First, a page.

What will a Scioli presidency mean for mining in Argentina?
We've talked a lot about how Argentina's current FpV government's candidate Daniel Scioli is now hot favourite to take over the job from his current boss and President Cristina Fernández de Kirchner (CFK) when the big election happens in October (with only Mauricio Macri standing in his way). All polls point to a Scioli win as the most probable outcome at this stage, with some now showing that he may even win it in the first round of voting. But what we haven't done much of yet is what it might mean for the mining sector of Argentina (which is our real focus here at The IKN Weekly). In fact I've been holding off a while and waiting until this weekend to do just that, because Scioli had a long-standing date on Friday at which he was expected to make a few formal statements on his position vis-a-vis mining in Argentina. The event went off as planned, he deliver the soundbites, here we go.

Here's a Youtube (16) of Scioli's press conference at the International Conference for Mining and Sustainable Development, held in San Juan on Friday July 17th. Those who know their Argentina political faces will also see that Scioli's Vice-President ticket candidate, Carlos Zannini, and the powerful current Minister of Planning Julio de Vido, as well as San Juan's outgoing (retiring) ultra-pro-mining governor Gioja are present at the table. Along with those more famous faces, also present were either the current sitting and/or incoming governors of the privinces of Jujuy (Eduardo Fellner), Mendoza (Francisco Pérez), Catamarca (Lucía Corpacci), La Rioja (Luis Beder Herrera and Sergio Casas), Neuquén, (Jorge Sapag), Río Negro (Alberto Weretilneck) and Tierra del Fuego (Rosana Bertone), provinces known collectively and loosely as "the mining provinces" in Argentina. There were a couple of mining provinces missing such as Salta, but be in no doubt that this was an important and carefully staged event that had Scioli and his policies on mining at its very centre. By the way, the whole shebang was organized by the "Argentine Development Foundation" (Fundación Desarrollo Argentino), which is headed by one José Scioli...yup you got it, Daniel's brother.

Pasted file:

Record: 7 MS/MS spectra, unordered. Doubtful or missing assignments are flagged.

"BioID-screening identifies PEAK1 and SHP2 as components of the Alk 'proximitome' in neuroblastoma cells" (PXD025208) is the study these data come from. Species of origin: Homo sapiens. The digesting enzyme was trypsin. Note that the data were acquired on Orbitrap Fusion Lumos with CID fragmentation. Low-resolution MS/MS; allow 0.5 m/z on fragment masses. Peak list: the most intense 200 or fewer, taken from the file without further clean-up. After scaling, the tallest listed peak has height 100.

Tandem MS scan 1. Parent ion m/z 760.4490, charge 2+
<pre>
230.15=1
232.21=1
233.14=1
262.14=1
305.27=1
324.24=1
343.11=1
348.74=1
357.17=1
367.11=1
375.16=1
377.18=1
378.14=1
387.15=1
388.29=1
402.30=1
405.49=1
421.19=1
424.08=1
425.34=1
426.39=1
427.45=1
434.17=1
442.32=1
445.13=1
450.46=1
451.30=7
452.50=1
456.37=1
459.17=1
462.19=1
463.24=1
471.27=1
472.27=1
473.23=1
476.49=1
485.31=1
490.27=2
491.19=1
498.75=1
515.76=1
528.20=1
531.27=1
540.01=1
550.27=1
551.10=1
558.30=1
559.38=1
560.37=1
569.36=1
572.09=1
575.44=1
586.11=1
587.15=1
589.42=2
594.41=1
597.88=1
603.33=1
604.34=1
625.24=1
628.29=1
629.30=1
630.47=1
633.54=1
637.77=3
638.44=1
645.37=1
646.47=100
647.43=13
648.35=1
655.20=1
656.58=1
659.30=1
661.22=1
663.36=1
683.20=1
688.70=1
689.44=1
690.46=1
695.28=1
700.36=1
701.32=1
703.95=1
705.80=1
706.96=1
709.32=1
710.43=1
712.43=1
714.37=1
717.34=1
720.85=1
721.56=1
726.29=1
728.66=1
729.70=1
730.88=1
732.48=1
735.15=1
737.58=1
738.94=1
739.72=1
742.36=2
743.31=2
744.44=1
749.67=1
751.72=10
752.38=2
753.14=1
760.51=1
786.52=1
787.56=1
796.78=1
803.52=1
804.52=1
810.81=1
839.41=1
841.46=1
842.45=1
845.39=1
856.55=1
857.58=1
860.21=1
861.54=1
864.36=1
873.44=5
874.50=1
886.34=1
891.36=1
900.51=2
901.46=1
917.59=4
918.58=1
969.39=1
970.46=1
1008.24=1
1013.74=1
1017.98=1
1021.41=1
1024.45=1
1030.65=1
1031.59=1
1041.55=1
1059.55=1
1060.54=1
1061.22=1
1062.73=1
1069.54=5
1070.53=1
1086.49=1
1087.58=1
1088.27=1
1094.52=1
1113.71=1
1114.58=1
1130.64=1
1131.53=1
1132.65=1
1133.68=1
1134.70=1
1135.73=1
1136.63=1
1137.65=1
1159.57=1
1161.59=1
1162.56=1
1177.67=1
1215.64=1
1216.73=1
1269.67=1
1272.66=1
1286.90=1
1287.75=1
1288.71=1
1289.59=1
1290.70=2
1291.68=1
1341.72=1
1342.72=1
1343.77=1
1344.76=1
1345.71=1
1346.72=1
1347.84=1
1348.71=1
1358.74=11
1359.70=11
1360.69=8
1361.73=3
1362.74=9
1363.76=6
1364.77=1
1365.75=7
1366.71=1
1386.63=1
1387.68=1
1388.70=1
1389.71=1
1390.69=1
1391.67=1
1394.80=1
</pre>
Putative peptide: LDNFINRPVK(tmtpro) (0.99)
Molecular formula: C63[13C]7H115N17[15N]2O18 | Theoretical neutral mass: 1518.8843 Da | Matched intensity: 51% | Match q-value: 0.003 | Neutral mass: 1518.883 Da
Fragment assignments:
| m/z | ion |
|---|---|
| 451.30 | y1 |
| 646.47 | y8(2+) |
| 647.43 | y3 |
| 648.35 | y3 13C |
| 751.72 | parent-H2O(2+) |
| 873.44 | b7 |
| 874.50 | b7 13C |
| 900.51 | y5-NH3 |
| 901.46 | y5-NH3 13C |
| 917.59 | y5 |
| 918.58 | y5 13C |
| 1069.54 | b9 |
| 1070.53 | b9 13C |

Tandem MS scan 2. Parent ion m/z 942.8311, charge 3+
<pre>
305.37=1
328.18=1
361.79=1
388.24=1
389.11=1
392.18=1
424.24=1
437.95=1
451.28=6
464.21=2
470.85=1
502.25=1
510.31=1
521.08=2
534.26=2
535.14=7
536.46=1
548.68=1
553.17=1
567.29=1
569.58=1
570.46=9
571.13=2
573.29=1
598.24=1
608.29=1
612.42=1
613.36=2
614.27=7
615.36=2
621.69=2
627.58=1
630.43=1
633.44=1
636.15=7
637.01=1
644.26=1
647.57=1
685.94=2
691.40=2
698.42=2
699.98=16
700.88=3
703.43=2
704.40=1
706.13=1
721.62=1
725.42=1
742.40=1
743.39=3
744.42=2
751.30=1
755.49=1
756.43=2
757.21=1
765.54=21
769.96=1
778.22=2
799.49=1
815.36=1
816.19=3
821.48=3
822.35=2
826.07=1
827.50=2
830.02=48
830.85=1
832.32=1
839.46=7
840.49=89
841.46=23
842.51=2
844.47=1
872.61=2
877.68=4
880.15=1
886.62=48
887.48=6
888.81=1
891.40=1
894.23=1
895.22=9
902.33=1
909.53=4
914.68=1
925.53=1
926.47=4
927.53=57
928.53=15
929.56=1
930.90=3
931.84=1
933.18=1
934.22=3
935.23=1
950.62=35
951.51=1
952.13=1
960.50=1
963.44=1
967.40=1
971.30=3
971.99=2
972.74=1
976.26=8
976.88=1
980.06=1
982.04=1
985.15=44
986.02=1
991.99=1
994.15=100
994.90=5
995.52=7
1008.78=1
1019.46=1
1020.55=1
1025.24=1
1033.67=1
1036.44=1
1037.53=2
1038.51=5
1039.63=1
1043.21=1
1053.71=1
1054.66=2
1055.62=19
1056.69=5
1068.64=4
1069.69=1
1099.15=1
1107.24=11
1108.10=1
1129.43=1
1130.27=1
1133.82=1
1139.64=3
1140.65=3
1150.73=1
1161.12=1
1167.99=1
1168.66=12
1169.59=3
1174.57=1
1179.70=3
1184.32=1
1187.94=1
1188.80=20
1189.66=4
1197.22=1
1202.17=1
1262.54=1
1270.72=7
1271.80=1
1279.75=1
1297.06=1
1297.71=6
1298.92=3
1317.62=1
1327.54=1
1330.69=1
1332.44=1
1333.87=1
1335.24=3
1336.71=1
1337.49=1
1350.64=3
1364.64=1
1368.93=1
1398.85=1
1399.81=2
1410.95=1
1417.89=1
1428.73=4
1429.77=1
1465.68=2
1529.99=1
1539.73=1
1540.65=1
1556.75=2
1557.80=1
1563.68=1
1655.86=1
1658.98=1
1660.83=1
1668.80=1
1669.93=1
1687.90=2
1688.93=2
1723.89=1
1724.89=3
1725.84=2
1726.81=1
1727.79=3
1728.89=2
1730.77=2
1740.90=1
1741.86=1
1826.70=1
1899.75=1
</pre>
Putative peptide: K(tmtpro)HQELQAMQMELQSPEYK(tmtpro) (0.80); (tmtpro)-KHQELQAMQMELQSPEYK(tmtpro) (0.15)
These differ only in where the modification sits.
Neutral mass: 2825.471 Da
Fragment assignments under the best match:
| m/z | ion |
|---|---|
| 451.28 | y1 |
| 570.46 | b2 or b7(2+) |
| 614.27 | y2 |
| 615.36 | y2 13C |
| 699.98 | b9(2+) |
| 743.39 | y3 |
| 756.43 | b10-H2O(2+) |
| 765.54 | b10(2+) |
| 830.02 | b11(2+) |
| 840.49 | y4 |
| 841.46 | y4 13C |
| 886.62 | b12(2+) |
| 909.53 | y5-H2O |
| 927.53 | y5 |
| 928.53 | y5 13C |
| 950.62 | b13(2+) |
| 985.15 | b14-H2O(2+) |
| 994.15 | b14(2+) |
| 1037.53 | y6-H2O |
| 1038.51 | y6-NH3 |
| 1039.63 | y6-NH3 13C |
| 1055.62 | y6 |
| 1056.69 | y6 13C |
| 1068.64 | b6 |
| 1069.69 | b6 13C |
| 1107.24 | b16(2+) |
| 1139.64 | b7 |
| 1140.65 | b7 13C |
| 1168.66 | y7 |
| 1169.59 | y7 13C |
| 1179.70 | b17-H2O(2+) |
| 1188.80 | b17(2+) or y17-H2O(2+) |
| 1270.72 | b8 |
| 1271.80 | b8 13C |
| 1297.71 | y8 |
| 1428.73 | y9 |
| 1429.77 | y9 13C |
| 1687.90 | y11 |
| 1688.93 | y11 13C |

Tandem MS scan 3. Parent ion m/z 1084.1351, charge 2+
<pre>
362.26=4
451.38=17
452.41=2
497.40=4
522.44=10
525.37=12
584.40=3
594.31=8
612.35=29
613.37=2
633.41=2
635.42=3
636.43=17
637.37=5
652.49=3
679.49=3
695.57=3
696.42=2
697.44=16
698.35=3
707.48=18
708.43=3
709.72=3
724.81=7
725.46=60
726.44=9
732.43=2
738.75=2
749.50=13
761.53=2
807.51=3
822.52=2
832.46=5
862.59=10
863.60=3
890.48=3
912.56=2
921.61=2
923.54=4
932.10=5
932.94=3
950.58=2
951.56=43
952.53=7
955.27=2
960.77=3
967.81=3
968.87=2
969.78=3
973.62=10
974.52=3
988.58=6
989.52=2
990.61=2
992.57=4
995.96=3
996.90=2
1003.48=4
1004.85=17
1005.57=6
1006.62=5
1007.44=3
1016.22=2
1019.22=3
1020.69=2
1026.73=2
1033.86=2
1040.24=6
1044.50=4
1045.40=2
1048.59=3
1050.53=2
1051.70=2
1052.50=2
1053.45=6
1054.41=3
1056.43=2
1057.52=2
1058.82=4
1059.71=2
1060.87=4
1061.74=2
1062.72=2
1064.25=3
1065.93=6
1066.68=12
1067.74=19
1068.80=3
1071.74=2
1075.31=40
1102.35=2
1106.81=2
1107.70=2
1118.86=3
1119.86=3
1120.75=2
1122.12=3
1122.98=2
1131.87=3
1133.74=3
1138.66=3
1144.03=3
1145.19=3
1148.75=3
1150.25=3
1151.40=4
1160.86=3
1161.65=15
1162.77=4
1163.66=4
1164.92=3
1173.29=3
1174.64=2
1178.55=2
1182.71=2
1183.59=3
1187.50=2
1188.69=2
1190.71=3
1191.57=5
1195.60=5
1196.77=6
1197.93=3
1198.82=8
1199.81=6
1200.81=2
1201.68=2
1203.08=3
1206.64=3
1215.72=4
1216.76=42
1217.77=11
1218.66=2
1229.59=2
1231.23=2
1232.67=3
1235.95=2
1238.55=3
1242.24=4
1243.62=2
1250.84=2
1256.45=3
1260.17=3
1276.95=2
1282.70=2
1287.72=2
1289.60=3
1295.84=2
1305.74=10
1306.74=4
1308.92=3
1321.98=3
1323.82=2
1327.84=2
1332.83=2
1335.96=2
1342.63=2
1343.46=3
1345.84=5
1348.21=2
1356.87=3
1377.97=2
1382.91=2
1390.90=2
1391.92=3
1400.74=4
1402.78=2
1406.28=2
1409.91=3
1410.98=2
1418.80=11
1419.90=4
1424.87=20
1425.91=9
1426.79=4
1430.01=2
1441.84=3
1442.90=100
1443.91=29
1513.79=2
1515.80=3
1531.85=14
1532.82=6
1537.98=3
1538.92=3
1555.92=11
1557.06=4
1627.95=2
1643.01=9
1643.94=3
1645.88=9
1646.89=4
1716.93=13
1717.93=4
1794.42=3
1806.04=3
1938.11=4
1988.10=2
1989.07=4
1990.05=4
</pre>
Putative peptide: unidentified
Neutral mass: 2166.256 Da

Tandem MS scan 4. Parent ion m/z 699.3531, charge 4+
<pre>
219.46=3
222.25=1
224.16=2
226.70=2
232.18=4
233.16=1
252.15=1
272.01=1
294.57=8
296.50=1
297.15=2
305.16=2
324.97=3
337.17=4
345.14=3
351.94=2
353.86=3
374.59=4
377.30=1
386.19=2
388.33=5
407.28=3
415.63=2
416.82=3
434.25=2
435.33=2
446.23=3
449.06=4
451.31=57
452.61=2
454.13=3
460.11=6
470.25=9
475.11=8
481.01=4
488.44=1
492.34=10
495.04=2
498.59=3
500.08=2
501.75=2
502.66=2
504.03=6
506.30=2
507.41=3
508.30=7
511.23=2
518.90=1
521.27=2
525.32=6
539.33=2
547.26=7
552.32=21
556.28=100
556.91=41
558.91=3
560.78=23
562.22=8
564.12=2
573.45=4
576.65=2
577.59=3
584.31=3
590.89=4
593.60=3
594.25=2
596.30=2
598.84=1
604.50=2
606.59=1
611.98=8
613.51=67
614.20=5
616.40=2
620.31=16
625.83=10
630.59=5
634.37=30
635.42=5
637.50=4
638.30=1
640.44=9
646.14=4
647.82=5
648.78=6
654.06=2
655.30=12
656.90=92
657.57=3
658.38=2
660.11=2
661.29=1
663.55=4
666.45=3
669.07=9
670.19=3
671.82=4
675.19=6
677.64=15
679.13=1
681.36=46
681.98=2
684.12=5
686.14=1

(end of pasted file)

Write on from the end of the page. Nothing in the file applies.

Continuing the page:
All those mentioned had a go at the microphone so if you want to get the info first-hand have at that Youtube link (all in Spanish, a chance to brush up on your Castilian with a Southern Cone lilt) but here are translations of what I consider to be representative quotes for your viewing pleasure (extra quote sources here (17) (18)):

·     Scioli: "Mining is capable of generating U$30Bn (of economic activity in Argentina) in the next four years, as well as hundred of jobs".

·     Scioli: "If I am made President, I will create a great development so that the millions of dollars that this activity attracts, as well as the great number of jobs it generates, arrive in Argentina."

·     Scioli: "I want you to know that our objective is to bring certainty, security, calm and prevision to business executives, that in Argentina they will have the necessary conditions to develop a sustainable mining industry."

·     Scioli: "Sustainable mining is part of the main agenda of national development and a fundamental pillar, the same as energy sovereignty, agriculture, science, technology and tourism. The great challenge that we have, along with my vice-presidential candidate, is to develop all the productive federalism (policies) while permanently looking for the best competitiveness."